The Public Role of the University

January 31, 2003
Campus Gargoyle

I must numerous times I have been called on as Duke's president to speak out--or been criticized for not speaking out--on some issue of public moment. This has led me to wrestle mightily with the question of whether "the university" has a responsibility, in some form, to make its voice heard on issues of great public importance.

First, we have to figure out what it means for "the university" to take a stand. Few would deny that faculty members and students, as individuals, have the right to say whatever they wish about hot topics--signing petitions, writing op-eds, making speeches. The complications arise when those of us who lead the institution speak out.

We may claim that we do so only as individuals, that we don't abnegate our individual right to free speech by taking a job like president. Yet such a stance is not easily sustained in practice: It's very hard for observers to separate the person from the job. Anything a president says about controversial issues while in office is likely to be taken as an official statement of the university.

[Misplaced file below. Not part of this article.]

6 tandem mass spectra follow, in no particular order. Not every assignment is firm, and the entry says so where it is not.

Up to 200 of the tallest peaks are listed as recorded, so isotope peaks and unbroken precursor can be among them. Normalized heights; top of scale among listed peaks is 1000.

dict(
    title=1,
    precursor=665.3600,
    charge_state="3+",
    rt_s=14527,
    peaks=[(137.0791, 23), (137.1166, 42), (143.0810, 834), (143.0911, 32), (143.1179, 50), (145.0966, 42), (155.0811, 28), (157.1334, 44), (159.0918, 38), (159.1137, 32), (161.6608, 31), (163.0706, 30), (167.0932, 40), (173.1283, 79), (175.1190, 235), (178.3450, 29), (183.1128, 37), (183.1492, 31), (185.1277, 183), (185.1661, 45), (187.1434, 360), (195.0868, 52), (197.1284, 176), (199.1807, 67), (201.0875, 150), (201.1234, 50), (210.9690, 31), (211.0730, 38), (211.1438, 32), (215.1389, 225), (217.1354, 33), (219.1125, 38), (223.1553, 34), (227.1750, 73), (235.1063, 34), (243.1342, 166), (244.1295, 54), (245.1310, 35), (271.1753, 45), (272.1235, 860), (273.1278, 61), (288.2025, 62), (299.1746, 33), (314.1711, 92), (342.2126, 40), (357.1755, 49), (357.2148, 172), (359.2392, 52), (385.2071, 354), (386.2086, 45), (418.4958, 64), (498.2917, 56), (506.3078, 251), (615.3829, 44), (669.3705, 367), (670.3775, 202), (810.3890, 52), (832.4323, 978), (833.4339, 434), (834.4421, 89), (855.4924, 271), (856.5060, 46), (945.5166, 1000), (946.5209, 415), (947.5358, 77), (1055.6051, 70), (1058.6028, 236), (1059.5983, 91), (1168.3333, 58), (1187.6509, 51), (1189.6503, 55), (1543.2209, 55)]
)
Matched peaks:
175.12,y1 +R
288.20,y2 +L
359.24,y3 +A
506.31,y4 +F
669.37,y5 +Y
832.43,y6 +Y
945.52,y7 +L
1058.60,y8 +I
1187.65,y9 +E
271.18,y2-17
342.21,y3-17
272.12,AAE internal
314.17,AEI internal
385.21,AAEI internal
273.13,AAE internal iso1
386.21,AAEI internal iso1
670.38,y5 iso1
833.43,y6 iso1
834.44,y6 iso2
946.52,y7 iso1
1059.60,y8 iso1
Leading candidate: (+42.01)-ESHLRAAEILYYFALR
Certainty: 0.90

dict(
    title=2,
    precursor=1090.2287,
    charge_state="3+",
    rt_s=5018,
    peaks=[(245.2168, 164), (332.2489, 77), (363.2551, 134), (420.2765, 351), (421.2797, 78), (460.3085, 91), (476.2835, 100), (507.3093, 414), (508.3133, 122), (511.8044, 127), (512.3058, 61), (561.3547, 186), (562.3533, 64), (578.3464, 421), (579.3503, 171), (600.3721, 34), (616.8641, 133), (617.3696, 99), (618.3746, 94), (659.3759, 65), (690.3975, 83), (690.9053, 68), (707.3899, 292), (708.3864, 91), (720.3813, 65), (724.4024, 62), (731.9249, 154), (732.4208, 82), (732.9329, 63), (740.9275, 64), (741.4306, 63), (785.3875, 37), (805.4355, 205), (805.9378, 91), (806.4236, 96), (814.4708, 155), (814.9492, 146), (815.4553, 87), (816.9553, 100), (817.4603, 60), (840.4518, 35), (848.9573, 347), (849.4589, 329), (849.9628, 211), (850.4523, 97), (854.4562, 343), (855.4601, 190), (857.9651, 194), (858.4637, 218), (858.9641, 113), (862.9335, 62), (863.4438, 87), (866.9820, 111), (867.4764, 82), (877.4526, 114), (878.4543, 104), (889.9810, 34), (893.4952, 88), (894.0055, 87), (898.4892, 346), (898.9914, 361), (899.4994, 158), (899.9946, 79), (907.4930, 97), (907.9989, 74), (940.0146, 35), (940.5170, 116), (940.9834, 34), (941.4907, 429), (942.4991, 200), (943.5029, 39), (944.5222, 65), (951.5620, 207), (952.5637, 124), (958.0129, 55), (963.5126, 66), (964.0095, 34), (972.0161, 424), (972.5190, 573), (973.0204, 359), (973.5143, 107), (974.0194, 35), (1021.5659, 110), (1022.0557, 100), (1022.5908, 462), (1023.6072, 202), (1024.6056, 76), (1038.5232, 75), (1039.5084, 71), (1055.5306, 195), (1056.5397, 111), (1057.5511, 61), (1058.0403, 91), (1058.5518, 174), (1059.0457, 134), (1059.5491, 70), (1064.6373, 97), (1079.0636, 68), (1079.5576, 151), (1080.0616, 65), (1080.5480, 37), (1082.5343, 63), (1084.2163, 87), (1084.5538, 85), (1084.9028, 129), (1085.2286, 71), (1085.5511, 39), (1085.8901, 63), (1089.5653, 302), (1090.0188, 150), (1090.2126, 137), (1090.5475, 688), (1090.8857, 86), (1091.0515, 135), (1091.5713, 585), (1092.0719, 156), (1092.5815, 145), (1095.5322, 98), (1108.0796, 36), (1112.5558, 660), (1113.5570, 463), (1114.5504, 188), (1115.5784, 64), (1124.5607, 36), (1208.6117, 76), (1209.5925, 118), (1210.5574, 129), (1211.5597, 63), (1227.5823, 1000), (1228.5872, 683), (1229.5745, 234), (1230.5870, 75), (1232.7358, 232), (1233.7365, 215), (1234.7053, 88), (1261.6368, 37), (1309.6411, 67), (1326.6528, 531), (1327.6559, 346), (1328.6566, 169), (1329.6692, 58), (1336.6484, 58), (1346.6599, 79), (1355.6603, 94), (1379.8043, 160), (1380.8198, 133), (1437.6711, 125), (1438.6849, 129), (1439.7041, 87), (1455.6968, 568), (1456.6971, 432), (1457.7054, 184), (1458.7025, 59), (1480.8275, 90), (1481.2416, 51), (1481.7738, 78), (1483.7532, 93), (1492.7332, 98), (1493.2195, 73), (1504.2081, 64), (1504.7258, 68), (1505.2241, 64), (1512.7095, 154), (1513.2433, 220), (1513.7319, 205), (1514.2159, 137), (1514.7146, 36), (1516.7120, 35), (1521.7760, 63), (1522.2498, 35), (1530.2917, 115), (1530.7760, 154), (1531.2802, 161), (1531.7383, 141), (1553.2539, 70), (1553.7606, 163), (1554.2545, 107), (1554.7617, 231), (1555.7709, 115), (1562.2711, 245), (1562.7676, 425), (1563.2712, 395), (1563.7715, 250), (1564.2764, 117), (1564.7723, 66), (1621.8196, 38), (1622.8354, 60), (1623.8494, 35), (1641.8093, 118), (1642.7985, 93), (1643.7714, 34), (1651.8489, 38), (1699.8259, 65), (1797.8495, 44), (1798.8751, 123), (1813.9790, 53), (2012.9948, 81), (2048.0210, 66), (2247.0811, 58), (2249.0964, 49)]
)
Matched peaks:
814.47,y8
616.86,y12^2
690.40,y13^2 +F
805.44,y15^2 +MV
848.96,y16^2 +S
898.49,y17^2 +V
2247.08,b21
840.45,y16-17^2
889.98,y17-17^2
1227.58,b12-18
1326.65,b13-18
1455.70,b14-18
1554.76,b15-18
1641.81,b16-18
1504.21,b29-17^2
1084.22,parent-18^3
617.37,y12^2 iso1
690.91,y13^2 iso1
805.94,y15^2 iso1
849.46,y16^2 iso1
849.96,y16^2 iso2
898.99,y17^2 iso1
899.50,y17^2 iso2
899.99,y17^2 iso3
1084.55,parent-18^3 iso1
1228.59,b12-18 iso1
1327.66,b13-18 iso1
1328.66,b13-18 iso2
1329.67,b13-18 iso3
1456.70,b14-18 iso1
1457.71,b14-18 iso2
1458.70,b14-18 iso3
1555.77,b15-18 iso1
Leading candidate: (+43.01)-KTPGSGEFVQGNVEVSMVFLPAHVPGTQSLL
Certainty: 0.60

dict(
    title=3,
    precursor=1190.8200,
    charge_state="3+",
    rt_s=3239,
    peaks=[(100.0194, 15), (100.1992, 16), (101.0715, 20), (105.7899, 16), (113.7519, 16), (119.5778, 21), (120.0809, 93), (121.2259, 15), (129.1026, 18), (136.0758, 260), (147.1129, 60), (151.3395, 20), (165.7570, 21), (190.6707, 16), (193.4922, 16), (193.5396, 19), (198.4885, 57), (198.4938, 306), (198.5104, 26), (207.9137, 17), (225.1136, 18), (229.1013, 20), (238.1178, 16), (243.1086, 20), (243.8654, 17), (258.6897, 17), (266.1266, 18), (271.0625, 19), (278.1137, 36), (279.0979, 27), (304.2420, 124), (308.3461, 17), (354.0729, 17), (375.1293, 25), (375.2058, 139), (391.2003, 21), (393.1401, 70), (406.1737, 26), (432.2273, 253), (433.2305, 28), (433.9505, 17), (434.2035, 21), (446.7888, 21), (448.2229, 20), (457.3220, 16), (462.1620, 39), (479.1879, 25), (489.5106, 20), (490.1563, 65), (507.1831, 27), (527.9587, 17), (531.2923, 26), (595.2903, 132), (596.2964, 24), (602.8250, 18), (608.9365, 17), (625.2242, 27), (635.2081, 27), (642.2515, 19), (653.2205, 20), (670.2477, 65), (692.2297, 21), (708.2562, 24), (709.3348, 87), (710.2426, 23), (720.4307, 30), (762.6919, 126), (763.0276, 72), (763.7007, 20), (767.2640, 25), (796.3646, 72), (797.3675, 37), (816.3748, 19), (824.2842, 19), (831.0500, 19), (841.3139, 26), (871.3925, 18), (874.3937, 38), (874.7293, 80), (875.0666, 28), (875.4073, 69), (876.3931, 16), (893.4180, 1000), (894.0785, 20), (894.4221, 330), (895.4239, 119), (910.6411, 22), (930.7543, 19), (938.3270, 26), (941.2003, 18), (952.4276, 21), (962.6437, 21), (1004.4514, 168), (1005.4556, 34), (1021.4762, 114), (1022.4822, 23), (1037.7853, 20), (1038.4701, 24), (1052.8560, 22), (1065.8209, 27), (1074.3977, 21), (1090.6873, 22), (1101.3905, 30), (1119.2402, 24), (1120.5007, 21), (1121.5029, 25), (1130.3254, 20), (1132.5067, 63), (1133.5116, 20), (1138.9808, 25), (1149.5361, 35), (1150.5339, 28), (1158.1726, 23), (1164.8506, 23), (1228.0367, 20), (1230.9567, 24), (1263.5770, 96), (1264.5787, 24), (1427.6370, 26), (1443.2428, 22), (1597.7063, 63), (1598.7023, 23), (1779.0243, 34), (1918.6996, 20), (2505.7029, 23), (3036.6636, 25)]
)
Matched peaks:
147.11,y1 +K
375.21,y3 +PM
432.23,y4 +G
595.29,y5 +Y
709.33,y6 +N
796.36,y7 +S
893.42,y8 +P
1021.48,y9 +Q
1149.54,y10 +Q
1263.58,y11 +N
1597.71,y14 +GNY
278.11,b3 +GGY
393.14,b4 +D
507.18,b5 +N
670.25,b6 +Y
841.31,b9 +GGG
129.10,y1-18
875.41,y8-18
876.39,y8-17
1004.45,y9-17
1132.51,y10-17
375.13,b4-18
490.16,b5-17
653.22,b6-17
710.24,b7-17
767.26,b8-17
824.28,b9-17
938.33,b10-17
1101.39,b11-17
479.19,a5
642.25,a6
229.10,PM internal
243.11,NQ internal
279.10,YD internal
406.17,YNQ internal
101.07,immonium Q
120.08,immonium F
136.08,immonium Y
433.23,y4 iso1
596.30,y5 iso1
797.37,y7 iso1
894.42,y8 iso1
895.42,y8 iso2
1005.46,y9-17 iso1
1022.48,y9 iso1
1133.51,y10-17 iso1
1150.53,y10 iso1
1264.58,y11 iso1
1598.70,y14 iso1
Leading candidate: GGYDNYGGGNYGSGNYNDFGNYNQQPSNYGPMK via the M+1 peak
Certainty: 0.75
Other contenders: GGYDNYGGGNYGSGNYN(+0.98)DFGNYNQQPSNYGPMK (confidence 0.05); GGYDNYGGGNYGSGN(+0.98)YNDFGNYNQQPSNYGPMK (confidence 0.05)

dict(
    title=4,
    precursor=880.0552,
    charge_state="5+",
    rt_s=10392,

Furthermore, if the chief officer takes a substantive stand, those on campus who hold the opposite point of view may be less likely to speak out, especially if they lack power and job security--even if the senior officer has no intention of silencing anyone. In this way, a stand one believes to be in the public interest can actually cut against the robust expression of ideas by creating a potentially chilling effect.